In an extraordinary and little-noticed announcement on May 11, 2007, the BVK, the German Private Equity and Venture Capital Association, released the results of a poll of its members showing that fully 50% of the membership are considering moving their funds out of Germany.
The cause of this discontent is of course the unsatisfactory and unworkable legal and tax framework within which German funds are forced to operate -- what we refer to in this blog as the Toxic German Legal Landscape for venture capital and private equity.
These views of the BVK membership are not merely theoretical. Some major German funds have already left Germany; for example, the current Chairman of the Board of the BVK, Rolf Dienst of Wellington Partners has recently moved his own fund out of Germany.
One should bear in mind that the BVK only has 185 members, a tiny number of venture capital and private equity funds in a country which has the world's fourth largest economy (after the U.S., Japan and China). That is to say, an already weak domestic German venture capital/private equity industry is about to become weaker.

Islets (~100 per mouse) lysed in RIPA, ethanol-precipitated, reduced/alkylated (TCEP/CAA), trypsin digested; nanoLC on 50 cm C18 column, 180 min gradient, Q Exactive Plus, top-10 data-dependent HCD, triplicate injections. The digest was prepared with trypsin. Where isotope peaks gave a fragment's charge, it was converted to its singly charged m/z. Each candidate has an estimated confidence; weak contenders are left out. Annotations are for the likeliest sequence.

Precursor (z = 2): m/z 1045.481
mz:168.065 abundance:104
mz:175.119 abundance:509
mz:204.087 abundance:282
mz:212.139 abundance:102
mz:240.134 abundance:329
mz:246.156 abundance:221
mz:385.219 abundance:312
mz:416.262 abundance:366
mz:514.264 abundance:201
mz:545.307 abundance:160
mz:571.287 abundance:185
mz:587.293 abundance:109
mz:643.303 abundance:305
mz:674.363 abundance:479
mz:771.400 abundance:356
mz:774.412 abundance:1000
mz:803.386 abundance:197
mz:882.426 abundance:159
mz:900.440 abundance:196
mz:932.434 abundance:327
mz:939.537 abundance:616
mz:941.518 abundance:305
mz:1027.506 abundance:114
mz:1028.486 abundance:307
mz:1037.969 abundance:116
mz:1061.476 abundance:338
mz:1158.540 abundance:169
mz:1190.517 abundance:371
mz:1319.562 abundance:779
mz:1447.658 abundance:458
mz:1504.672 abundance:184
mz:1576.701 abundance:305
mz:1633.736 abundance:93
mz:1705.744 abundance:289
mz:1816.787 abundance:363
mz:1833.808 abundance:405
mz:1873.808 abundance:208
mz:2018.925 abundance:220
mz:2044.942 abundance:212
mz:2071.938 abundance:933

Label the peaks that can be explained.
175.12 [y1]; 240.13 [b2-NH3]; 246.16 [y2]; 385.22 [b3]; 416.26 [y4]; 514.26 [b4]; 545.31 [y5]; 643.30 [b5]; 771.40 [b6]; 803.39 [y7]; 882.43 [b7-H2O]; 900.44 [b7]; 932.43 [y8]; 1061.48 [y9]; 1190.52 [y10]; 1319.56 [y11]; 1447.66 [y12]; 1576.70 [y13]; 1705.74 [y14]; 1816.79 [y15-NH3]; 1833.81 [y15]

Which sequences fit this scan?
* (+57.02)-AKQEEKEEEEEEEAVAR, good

The poll taken by the BVK was taken in part to demonstrate to the Bundesministerium der Finanzen (BMF) the seriousness of the German legal and tax situation for the industry. The poll was released on May 11.
On May 31, 2007, the BMF announced its decision to apply the VAT to the management fees of German venture capital and private equity funds. Clearly the BVK's poll did not have the intended effect. The BMF is either not listening or is unmoved.
It is difficult to escape the conclusion that, taken in the broader European context wherein other countries are moving positively to create favorable legal and tax regimes for investment funds, the BMF has take a policy decision that the venture capital/private equity industry is not an appropriate industry for Germany.